Maintaining a healthy work environment is essential to the success of the organization and the welfare of its employees. You spend hours and hours with your coworkers and more than likely at some point you will have to work together to accomplish your goals. The people you work with can make or break a job, if you like the work and hate the people it won’t work out, but if you like the people and hate the work then you can probably get through it. And there is some research to back it up too! It may be obvious, but having healthy workplace relationships leads to better collaboration between the team, improved morale, and increased retention of employees. There are many companies and organizations that have ideas on bettering the workplace, whether its a pool table, or a gym located on site, or maybe they provide food. All of which are cool things, but none of them come close at to just having friends at work. One article goes as far to say that work friends can increase your happiness at work as much as a $100,000 raise would. However, I am unsure of how legit that increase would be, and how you quantify happiness. It also seems that people report having fewer close friends at work as they age. This steady decrease changes for people in their sixties report having more close friends. This is likely due to advancement in careers that lead to more responsibilities and opportunities.

Another benefit of having a good relationship with coworkers is that you gain a stronger connection to the organization as a whole. I would be a good example of how this is true. I started as an intern at the Backside Learning Center, at the time I needed one more credit to finish school and the internship seemed like an easy way to get it done. But very quickly I learned about the organization and its mission, and now I am about halfway completed with my Vista service. I became a believer in the organization and I want to support it in whatever way I can. Before my experience here, I was not the type to volunteer or do service, but here I am half a year later fully committed to the organization. The attitude of my coworkers has changed my attitude to be one that is ready to work and wants the organization to be successful. The workplace is one that allows us to be relaxed but at the same time productive to do what we must.

Having friends at work is not the only thing that can help the workplace environment, you can also have celebrations. Outside of birthdays and holidays, workplaces do not come together much. There might not be a reason to have a celebration but that is OK, just have fun with it. Go eat lunch with your coworkers, have a potluck on a random day of the week. At the Backside Learning Center we will have seemingly random celebration whenever we have a surplus of food. After our programs are done, we will have a small party and play a game with coworkers and clients. This really allows us to get to know other staff better but also the people that we serve. Sometimes we can take trips with clients to an event around town. There are plays, sporting events, or maybe a movie, that is a great way to learn more about the people around you and to strengthen those ties. If you are interested in learning more about a healthy workplace, you can check out some of the articles below:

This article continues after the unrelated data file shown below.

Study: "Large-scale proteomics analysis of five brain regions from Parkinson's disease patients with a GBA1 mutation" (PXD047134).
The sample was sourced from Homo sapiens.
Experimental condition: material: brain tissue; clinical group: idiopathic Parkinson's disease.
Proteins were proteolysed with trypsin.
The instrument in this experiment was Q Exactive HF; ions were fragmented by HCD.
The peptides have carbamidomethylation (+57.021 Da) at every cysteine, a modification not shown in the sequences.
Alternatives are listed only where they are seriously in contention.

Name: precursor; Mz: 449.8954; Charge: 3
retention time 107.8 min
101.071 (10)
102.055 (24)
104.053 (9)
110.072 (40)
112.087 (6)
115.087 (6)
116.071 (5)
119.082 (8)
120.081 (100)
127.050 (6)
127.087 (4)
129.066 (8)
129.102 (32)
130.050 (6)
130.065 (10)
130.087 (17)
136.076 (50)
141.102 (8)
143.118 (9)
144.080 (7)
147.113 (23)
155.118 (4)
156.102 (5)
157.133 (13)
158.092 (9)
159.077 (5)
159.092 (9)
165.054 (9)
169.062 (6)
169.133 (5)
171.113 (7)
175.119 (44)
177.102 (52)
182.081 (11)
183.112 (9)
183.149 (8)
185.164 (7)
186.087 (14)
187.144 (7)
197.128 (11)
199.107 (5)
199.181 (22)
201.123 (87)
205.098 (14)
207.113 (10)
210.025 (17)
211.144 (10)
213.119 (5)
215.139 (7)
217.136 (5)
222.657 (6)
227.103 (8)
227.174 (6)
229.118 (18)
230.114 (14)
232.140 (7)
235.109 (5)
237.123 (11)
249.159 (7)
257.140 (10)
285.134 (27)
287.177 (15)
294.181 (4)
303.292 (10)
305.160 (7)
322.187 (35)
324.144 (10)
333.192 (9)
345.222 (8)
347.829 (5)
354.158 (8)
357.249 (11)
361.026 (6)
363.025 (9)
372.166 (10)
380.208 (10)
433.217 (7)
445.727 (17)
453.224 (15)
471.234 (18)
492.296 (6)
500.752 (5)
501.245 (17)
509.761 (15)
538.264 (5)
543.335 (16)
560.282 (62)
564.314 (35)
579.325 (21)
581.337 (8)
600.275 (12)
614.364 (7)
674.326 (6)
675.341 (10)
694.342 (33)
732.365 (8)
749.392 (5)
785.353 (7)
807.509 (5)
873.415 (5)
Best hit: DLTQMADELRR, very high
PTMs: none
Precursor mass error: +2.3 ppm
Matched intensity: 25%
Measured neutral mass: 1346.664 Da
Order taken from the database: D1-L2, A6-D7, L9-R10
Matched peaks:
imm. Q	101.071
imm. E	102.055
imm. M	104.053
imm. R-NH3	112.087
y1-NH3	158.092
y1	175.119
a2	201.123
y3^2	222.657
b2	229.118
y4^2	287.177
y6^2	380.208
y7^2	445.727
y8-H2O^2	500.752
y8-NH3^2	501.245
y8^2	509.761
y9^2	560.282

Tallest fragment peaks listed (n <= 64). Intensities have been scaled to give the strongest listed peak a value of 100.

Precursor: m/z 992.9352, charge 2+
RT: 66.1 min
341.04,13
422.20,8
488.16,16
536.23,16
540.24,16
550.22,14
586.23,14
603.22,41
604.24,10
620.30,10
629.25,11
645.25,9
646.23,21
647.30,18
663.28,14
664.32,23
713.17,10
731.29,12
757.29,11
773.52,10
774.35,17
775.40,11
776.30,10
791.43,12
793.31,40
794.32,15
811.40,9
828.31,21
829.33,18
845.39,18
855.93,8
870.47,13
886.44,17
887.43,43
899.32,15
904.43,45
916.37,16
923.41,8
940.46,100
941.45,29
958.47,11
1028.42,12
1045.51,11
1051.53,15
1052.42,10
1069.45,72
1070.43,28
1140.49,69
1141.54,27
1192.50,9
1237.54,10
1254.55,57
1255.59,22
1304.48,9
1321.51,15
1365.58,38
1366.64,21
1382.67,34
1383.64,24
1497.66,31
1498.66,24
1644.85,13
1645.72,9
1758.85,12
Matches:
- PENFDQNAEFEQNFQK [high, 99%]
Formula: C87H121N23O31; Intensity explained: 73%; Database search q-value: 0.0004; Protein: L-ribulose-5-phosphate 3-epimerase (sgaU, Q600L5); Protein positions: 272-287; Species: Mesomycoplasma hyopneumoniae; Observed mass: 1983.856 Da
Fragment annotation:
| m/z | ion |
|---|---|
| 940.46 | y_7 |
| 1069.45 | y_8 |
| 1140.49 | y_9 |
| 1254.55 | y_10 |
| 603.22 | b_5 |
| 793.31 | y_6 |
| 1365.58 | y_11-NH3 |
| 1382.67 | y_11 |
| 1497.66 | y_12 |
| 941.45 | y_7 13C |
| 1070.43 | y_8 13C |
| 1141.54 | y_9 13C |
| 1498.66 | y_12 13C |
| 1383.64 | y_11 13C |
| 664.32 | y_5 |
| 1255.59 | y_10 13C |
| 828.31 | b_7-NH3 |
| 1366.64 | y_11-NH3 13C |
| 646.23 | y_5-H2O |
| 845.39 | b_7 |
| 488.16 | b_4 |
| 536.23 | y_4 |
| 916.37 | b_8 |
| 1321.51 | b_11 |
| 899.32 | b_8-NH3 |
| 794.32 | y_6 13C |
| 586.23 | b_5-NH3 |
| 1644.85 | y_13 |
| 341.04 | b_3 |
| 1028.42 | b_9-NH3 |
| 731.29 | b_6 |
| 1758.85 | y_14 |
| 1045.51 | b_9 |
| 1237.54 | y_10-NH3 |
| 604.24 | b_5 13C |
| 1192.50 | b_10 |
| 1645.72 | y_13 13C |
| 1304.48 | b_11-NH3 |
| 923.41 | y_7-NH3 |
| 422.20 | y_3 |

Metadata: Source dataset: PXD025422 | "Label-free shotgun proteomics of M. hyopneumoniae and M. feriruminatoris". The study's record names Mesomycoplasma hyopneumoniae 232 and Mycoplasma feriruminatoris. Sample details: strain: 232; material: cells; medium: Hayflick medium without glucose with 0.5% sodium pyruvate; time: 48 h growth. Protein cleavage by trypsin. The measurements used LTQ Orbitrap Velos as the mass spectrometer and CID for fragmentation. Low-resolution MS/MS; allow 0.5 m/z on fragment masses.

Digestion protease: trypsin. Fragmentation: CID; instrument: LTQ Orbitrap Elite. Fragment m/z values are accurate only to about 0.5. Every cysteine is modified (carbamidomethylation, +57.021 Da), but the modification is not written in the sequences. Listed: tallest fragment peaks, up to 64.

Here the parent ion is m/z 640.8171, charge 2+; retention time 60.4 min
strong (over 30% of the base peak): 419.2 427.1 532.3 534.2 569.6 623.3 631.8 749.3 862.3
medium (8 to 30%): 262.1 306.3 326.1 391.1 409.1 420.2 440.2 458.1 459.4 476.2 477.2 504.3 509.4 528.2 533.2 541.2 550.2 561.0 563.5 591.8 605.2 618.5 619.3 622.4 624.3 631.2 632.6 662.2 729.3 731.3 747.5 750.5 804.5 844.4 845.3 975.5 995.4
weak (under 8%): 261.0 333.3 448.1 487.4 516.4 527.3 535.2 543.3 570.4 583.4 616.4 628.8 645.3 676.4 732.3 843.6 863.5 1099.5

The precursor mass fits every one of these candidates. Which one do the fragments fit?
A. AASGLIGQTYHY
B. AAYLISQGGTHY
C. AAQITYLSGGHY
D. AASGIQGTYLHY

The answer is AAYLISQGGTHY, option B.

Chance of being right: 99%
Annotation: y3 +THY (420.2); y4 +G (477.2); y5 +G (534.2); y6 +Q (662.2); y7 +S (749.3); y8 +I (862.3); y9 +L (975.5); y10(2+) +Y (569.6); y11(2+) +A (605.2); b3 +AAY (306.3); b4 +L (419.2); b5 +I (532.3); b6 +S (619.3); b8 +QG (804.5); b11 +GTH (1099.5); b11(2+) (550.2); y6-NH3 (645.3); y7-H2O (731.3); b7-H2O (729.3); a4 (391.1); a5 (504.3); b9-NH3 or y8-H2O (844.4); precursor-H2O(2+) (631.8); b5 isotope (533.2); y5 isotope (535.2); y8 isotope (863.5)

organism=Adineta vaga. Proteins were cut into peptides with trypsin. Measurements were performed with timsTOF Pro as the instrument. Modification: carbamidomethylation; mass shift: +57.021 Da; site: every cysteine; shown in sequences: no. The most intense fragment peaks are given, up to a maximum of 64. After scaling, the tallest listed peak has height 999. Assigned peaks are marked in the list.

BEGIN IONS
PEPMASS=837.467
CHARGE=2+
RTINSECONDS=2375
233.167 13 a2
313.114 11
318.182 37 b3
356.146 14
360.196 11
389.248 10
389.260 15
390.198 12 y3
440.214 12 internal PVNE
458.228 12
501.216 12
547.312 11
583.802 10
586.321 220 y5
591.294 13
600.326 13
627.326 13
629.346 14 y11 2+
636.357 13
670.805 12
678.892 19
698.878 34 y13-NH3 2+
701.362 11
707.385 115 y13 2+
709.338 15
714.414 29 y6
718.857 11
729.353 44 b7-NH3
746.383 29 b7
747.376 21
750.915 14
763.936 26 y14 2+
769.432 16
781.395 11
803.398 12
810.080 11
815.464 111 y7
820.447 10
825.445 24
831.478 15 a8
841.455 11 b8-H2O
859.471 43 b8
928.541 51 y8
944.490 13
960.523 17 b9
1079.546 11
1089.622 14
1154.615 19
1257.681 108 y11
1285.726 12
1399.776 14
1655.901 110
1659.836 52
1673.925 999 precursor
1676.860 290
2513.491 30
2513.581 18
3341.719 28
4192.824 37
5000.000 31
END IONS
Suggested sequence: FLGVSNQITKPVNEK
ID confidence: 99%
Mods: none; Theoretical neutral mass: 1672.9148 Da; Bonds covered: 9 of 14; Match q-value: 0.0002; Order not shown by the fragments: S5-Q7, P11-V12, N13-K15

Becoming a Fundraiser

Written by Martha Geier, an AmeriCorps VISTA serving at The Food Literacy Project

Fundraising was an activity I never expected or wanted to do.  The thought of asking someone for money was most unappealing.  I have trouble even asking for help.  However, much of my eight years as a volunteer with the Food Literacy Project involved development projects and now I find myself the VISTA Philanthropy Coordinator.  And I have a completely new perspective of development.

First, you have to know yourself.  We just had a community engagement training with the amazing Jennie Jean Davidson of Better Together Strategies during which she presented the intriguing concept of person, role and system.  It’s about self-awareness and how our personal stories affect us in our various life roles in the many “systems” we are part of.  Google it to learn more. I recommend the Myers-Briggs personality type instrument as another indicator for understanding self.

You have to know your organization.  In addition to understanding its mission, what about it affects you most strongly – the general cause, specific programs, specific outcomes, etc.  You need to be able to briefly describe it to others in an elevator speech.  And you may need more than one.  I find I need one for a general introduction to people who are just learning about us, another for a specific program, another for our expansion to Iroquois Urban Farm.  In other words, you need conversation starters.